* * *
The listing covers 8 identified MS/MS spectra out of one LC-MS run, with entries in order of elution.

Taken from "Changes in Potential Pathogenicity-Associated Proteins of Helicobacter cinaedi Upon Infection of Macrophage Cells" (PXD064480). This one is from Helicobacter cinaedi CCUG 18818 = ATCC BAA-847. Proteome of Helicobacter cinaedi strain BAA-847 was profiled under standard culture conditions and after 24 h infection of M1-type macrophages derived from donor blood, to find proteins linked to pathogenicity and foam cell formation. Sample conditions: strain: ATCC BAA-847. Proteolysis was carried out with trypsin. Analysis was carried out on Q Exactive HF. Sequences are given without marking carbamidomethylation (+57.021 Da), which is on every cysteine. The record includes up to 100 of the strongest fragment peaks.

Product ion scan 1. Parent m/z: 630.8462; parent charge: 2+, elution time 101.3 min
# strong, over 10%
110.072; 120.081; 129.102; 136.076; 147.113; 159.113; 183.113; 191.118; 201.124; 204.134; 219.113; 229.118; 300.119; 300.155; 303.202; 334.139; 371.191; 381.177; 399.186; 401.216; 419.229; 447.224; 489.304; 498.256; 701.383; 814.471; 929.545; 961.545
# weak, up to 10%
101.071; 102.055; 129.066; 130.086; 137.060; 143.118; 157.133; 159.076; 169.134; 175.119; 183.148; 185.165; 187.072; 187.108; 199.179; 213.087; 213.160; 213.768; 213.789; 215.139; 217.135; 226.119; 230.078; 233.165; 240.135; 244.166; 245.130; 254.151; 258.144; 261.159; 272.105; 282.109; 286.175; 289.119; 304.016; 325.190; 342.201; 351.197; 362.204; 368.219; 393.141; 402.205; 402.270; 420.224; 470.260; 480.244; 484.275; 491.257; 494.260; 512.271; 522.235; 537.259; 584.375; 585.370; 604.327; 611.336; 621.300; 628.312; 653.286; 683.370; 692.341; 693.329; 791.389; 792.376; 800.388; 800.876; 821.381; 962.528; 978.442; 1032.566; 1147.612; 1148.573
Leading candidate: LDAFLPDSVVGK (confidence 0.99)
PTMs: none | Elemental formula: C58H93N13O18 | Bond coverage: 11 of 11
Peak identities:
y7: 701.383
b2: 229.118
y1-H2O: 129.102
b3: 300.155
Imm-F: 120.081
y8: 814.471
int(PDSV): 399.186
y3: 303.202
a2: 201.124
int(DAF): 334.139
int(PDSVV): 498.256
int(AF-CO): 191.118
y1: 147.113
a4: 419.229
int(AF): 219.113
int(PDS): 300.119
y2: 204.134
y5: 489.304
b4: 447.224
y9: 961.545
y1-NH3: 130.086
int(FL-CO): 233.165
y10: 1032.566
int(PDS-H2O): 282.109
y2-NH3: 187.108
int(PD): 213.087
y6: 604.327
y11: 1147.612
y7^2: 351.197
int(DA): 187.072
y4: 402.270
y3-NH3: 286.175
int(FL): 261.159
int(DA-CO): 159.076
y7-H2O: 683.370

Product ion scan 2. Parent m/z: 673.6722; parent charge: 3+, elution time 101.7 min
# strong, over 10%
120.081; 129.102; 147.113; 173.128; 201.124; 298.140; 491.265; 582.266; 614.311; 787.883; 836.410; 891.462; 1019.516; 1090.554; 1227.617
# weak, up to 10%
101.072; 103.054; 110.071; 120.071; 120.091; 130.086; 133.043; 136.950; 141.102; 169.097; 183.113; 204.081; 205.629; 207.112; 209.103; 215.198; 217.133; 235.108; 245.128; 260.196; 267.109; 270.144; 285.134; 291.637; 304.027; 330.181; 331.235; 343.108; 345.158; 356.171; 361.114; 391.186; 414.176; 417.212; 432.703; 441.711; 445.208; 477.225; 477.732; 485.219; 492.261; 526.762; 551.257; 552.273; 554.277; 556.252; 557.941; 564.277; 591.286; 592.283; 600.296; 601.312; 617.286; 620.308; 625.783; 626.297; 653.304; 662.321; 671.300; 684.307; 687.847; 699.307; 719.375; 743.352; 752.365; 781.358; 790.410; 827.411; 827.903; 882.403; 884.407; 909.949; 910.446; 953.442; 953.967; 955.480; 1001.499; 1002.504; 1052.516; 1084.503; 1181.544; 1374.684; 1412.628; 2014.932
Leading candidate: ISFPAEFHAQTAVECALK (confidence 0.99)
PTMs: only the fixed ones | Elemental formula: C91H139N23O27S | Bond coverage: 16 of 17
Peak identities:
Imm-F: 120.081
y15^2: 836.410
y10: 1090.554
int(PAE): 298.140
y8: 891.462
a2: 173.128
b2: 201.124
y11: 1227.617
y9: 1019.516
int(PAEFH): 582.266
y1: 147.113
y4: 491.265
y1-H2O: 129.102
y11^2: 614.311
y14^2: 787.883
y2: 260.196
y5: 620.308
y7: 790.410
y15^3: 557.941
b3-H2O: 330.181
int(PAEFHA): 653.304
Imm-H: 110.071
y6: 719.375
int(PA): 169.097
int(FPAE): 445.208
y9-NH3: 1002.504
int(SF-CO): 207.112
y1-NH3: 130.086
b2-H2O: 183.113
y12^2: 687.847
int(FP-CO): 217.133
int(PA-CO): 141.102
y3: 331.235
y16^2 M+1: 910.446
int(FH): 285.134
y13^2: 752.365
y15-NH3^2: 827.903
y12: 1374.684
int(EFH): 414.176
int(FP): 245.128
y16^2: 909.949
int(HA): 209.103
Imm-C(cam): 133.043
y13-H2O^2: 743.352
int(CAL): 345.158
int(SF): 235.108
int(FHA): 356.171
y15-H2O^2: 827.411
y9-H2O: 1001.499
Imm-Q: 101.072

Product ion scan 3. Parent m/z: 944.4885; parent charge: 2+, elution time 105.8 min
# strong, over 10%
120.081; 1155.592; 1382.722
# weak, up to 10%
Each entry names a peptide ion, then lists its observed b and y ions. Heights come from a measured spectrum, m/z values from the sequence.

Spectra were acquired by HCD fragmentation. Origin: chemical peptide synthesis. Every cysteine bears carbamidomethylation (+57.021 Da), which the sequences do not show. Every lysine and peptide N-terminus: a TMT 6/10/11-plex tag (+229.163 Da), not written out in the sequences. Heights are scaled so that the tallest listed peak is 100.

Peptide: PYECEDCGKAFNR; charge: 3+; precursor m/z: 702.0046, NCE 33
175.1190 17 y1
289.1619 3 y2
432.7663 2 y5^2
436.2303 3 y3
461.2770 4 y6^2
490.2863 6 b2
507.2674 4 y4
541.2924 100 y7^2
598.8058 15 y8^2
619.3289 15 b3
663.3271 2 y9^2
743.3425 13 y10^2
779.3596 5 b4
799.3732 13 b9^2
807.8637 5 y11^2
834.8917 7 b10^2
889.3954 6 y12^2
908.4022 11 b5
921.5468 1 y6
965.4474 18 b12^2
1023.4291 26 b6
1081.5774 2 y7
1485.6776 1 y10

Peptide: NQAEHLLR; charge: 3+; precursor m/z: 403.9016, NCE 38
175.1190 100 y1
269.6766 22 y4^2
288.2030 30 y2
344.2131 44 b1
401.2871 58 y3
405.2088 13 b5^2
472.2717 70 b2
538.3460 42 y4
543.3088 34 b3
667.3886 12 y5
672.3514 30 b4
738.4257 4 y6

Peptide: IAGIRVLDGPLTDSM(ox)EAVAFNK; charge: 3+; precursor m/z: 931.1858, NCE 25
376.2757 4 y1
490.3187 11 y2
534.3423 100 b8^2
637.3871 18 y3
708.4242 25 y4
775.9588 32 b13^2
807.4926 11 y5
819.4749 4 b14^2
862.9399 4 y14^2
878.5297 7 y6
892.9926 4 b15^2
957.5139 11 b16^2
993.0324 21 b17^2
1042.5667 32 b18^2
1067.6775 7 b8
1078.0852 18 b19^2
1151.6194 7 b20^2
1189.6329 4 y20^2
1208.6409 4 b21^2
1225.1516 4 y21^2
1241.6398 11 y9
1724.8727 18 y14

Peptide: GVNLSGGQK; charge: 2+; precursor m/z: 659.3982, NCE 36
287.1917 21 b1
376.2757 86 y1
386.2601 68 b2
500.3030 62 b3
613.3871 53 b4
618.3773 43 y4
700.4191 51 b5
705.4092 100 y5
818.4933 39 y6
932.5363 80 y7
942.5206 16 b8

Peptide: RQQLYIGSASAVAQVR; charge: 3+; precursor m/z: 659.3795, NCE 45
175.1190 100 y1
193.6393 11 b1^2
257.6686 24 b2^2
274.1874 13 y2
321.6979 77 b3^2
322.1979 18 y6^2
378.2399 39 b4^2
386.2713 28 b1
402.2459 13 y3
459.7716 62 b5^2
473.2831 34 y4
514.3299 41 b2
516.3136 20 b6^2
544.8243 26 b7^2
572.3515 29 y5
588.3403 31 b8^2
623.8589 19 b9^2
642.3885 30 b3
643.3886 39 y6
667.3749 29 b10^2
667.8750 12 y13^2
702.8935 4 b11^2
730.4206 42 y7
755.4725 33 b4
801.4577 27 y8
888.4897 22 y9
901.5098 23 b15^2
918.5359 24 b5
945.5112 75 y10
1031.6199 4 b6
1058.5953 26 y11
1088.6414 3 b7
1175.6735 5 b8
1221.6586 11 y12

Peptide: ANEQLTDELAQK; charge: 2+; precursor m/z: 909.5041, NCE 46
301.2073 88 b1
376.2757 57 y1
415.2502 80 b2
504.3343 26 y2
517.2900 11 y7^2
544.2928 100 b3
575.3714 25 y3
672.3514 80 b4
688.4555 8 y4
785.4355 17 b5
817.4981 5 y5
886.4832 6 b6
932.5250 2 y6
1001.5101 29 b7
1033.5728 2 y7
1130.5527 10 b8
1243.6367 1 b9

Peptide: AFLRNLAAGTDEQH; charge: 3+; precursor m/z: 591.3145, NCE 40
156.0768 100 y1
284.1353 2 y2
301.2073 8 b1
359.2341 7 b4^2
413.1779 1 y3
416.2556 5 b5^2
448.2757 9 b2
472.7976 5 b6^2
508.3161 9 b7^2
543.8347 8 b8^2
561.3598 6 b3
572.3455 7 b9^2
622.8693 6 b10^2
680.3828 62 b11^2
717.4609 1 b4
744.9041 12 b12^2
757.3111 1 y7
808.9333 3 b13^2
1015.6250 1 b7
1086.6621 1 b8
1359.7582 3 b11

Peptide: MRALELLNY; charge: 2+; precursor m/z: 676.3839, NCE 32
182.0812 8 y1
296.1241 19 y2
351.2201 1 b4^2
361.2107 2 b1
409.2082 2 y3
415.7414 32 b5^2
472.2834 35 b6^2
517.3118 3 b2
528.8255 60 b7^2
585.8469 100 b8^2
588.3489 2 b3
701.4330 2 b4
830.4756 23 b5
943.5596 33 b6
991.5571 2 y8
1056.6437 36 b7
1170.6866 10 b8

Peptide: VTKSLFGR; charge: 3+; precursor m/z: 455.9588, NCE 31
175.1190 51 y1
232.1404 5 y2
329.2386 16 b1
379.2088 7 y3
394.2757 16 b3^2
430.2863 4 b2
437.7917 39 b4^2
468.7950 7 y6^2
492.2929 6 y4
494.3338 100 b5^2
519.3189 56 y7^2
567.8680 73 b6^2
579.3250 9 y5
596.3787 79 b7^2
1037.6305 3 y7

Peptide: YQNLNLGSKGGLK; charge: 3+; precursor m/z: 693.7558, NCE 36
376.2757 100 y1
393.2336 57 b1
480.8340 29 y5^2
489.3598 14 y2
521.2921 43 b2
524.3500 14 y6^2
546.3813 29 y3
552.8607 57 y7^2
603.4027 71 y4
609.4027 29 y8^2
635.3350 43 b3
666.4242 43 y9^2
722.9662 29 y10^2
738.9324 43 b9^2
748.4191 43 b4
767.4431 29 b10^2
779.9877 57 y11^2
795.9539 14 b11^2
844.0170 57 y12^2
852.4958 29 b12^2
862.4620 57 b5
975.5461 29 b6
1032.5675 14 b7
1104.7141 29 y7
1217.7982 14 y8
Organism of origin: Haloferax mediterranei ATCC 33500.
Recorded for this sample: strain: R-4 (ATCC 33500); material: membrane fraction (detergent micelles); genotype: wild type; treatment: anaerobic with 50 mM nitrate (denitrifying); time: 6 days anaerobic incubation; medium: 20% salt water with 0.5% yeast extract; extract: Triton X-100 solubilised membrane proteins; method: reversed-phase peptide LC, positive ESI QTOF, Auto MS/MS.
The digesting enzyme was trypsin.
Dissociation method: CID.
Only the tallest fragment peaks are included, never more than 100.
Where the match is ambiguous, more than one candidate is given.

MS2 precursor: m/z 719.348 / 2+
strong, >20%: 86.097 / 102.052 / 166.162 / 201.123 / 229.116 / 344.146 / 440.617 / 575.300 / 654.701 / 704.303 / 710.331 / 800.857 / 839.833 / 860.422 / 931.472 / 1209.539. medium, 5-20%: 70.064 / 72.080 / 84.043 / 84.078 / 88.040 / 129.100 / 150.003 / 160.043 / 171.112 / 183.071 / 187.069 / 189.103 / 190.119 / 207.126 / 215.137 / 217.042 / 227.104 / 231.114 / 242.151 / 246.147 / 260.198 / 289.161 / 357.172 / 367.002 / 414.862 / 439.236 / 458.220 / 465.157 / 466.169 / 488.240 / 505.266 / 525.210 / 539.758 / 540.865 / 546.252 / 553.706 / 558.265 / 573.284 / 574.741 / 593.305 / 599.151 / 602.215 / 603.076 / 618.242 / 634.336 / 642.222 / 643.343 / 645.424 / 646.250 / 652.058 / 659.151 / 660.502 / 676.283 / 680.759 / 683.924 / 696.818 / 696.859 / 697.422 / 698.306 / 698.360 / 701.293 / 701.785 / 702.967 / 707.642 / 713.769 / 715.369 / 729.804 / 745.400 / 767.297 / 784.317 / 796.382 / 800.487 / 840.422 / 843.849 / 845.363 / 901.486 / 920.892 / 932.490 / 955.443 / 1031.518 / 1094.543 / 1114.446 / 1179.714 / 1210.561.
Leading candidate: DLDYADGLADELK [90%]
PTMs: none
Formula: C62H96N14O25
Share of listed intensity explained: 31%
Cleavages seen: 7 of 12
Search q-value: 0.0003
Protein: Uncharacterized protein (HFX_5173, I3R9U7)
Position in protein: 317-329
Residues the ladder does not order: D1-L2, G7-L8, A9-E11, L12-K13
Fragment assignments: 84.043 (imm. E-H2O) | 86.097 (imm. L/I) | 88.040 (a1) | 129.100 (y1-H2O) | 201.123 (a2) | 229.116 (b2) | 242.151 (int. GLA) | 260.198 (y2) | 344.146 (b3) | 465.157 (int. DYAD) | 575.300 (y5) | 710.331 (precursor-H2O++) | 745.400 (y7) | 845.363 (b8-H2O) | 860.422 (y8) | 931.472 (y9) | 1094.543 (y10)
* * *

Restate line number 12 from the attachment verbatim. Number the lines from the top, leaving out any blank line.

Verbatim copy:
b2: 229.118